SEZ leeway for power

Govt to amend the existing policy to enable the setting up of standalone power plants in SEZ which could export power

By R. Suryamurthy in New Delhi
  • Published 7.01.19, 1:40 AM
  • Updated 7.01.19, 1:40 AM
  • 2 mins read
  •  
No standalone power plant will be permitted in an SEZ in which there are no other units, except that a standalone power plant exclusively meant for export will be permitted, which shall be operated as a unit subject to all obligations and benefits available to SEZ units. iStock

The government plans to tweak the rules to allow standalone power plants in special economic zones, with all tax benefits and permission solely to export electricity.

The board of approval (BoA), the apex body to clear SEZ proposals, headed by the commerce secretary is slated to meet on January 9 to take up the plan for clearance.

The changed norm would benefit Adani Power, which plans to set up a standalone plant as an SEZ in Jharkhand to export the entire power to Bangladesh through a dedicated transmission line.

Adani Power’s proposal to set up a sector-specific SEZ for power at Godda district, Jharkhand, over 425 hectares, had to be rejected by the

BoA in its meeting in February 2018 on the grounds that it was inconsistent with the guidelines.

The commerce ministry, however, has now proposed to replace the paragraph in the present power guidelines disallowing standalone plants with a paragraph stating that standalone plants exclusively meant for export will be permitted and can be operated as a unit subject to all obligations and benefits available to SEZ units.

“The proposed amendment to the guidelines will be an enabler to allow power plants for export purposes as envisaged in the new guidelines issued by the ministry of power. Further, there will be no option for selling any surplus power in the domestic tariff area as the entire power will have to be exported or consumed within the SEZ…,” the agenda document submitted to the BoA stated.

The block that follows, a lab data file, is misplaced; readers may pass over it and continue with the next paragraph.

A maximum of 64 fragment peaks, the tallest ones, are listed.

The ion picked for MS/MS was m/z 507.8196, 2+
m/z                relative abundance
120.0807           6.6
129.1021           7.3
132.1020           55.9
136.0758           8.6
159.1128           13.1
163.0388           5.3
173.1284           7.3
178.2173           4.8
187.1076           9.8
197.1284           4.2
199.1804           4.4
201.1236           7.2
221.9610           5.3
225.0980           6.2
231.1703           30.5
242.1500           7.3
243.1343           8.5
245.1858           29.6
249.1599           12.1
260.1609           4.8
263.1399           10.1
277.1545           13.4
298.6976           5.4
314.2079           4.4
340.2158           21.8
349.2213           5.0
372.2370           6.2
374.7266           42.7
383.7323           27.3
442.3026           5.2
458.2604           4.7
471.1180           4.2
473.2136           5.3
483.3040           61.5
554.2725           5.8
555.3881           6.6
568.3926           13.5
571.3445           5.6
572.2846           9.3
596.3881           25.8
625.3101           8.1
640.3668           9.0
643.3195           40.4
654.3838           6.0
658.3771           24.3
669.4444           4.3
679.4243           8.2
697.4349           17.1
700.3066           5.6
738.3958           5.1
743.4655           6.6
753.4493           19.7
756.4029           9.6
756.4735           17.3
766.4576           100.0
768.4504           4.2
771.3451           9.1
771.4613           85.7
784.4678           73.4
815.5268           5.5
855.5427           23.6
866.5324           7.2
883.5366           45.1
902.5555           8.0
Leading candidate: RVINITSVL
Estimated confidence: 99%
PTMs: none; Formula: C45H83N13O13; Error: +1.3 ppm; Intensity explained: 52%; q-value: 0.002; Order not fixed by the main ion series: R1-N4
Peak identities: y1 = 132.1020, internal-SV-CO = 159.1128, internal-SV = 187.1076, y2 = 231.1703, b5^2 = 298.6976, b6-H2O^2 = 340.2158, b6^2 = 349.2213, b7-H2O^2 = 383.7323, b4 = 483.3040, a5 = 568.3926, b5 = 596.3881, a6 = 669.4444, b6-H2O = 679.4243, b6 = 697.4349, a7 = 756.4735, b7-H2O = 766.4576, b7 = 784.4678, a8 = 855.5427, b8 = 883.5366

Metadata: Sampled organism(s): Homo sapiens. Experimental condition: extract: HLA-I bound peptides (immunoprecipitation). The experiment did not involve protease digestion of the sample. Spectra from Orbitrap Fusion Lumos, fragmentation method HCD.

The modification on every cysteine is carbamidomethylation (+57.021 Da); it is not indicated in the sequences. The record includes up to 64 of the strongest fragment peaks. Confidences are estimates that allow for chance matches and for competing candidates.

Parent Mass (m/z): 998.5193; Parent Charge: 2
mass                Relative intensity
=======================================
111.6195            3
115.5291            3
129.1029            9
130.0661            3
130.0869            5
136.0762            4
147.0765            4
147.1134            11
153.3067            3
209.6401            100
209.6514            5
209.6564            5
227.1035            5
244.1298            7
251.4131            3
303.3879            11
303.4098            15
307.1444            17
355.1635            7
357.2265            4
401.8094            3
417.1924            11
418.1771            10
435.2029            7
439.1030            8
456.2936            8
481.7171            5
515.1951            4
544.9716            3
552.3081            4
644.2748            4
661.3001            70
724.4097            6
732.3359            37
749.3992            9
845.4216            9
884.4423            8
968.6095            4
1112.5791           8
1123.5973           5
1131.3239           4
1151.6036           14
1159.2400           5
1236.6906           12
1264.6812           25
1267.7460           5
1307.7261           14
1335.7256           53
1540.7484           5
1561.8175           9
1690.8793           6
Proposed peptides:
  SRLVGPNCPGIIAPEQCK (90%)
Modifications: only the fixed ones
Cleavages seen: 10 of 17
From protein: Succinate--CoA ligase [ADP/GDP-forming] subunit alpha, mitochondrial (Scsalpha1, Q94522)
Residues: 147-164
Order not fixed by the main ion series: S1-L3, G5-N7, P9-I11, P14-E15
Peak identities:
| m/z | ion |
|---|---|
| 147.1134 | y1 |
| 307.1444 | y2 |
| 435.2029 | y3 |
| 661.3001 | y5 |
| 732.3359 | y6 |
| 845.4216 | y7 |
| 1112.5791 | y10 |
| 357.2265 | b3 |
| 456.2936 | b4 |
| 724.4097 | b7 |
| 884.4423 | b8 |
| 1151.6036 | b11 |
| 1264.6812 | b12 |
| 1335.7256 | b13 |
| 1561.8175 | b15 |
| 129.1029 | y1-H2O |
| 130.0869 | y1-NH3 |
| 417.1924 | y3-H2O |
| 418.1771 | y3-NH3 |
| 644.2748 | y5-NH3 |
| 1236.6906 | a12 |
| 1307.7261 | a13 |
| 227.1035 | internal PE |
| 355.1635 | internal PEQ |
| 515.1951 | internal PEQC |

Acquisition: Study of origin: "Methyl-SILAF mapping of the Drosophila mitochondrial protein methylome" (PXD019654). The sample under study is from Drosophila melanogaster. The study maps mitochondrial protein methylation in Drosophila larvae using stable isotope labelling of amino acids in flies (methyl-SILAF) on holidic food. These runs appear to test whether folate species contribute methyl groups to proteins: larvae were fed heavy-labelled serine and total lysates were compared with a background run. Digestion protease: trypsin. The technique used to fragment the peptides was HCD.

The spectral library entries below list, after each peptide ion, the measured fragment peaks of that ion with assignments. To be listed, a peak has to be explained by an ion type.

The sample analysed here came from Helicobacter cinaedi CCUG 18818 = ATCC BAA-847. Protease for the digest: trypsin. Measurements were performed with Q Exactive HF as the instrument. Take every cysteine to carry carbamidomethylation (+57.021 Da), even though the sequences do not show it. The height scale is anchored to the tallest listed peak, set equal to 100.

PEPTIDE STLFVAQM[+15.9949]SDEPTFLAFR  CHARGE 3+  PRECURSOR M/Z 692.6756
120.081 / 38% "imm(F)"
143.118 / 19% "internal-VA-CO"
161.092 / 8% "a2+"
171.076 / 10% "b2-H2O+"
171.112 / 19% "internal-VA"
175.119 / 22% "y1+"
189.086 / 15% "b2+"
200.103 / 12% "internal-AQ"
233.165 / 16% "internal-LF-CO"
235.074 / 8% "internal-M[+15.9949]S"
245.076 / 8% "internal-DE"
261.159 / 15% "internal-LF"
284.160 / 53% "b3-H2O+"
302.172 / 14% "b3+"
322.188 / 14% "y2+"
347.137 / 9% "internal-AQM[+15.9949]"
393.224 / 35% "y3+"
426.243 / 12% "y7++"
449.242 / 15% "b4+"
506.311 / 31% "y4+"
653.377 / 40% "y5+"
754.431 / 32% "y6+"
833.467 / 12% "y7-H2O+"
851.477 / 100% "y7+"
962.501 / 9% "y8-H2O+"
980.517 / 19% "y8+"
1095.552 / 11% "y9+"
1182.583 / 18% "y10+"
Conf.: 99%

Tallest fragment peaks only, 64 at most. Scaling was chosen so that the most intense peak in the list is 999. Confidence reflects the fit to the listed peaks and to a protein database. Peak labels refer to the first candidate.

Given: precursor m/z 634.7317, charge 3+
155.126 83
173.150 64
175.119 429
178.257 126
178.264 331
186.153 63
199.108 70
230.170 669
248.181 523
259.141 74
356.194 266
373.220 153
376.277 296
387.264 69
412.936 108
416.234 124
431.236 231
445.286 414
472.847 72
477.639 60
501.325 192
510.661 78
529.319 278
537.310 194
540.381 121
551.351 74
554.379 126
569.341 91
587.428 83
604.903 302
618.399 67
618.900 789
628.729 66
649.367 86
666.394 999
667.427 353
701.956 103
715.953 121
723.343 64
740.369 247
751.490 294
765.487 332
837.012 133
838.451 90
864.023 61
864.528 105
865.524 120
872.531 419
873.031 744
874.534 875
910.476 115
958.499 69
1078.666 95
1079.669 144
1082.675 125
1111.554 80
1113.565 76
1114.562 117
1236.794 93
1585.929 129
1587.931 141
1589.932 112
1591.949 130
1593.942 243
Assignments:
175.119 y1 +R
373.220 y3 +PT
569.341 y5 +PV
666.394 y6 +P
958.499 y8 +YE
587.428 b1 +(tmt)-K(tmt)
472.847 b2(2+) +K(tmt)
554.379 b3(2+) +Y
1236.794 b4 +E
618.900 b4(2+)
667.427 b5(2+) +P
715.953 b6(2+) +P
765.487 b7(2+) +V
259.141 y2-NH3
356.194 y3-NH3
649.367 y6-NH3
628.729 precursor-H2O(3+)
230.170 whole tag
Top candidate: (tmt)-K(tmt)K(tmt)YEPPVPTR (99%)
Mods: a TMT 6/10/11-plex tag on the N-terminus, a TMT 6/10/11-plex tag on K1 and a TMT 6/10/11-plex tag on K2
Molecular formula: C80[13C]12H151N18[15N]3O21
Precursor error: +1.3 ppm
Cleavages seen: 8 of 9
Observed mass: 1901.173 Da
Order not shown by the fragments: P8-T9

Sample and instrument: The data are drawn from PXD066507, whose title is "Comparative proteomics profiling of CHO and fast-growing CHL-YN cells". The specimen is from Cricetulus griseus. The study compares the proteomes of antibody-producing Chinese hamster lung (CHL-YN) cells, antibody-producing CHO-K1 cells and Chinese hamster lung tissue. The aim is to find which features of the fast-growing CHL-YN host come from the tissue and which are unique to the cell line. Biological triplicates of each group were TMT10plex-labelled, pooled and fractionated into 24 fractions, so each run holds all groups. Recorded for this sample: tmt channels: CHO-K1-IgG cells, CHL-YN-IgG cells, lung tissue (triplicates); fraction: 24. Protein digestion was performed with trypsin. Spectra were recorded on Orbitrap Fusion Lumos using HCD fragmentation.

Justifying its changed stance, the ministry said it proposes to amend the existing policy to enable the setting up of standalone power plants in SEZ which could export power as provided under the guidelines on cross-border trade of electricity issued by the power ministry in December 2016.

“Henceforth, no standalone power plant will be permitted in an SEZ in which there are no other units, except that a standalone power plant exclusively meant for export will be permitted, which shall be operated as a unit subject to all obligations and benefits available to SEZ units,” the changes proposed by the commerce ministry said.

The ministry also stated that the present proposal for policy amendment has been deliberated with various stakeholders, including the ministries of power and external affairs, the department of revenue and the Jharkhand government.

The SEZ policy, enacted in 2005, entitles units to 100 per cent income-tax exemption on export income for the first five years, 50 per cent for the next five years and 50 per cent of the ploughed back export profit for the next five years.

The introduction of an 18.5 per cent MAT on SEZ units in 2011, however, has served as a disincentive for investors, with several developers opting out of the plan.